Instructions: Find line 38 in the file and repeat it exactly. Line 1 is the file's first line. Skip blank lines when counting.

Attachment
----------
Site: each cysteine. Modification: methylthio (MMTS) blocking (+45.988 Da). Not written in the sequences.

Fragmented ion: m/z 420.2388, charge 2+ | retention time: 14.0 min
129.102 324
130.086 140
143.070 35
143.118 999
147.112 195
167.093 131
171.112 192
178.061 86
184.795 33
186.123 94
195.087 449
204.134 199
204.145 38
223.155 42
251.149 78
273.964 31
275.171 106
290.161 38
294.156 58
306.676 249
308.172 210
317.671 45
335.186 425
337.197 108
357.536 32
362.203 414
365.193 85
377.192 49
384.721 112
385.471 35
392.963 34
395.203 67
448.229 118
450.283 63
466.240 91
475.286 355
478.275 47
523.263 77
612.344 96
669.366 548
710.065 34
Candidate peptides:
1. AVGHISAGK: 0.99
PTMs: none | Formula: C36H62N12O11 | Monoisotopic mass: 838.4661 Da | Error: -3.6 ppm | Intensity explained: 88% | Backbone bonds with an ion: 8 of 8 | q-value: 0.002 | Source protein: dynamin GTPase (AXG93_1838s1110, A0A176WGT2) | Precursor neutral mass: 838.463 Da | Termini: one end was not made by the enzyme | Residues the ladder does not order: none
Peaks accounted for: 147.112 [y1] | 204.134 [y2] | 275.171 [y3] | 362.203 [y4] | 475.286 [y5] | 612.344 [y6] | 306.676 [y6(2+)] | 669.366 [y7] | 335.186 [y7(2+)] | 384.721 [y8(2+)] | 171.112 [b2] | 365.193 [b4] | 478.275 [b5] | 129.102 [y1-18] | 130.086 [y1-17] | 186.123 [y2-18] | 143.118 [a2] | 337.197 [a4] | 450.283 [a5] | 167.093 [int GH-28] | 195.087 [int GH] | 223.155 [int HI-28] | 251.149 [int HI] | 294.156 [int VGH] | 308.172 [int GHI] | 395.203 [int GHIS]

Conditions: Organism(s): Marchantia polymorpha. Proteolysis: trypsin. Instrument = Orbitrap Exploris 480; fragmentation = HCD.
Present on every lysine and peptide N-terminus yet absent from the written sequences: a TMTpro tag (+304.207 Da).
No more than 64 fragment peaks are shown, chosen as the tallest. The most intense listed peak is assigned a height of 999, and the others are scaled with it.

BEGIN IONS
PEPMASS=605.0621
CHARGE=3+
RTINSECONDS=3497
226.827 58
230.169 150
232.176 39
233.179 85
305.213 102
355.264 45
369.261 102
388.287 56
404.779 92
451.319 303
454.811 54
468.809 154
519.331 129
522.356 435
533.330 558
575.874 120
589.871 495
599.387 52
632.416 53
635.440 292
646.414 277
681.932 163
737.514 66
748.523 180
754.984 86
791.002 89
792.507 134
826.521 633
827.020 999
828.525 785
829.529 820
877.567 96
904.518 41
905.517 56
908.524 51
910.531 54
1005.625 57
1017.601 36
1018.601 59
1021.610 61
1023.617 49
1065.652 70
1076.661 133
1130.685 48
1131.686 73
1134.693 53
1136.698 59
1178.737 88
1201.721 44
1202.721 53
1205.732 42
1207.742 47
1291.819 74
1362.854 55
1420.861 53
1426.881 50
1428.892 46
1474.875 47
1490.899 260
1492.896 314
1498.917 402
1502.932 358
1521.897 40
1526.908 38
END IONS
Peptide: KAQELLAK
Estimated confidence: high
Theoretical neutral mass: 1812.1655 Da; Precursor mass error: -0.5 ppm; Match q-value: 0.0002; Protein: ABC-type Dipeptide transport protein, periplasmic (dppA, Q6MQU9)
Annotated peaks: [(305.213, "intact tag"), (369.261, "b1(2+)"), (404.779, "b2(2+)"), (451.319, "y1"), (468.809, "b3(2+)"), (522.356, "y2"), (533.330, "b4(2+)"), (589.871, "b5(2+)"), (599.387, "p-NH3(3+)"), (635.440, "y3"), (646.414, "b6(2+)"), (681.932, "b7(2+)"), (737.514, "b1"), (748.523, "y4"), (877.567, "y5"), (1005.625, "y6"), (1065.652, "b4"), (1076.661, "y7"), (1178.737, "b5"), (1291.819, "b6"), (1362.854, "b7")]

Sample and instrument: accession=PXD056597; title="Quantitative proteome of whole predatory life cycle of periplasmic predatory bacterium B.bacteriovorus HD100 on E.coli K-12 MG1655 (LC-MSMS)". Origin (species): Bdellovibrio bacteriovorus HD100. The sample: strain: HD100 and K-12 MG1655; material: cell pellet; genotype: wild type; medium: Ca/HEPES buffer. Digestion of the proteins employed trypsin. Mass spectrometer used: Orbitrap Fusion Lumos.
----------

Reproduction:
475.286 355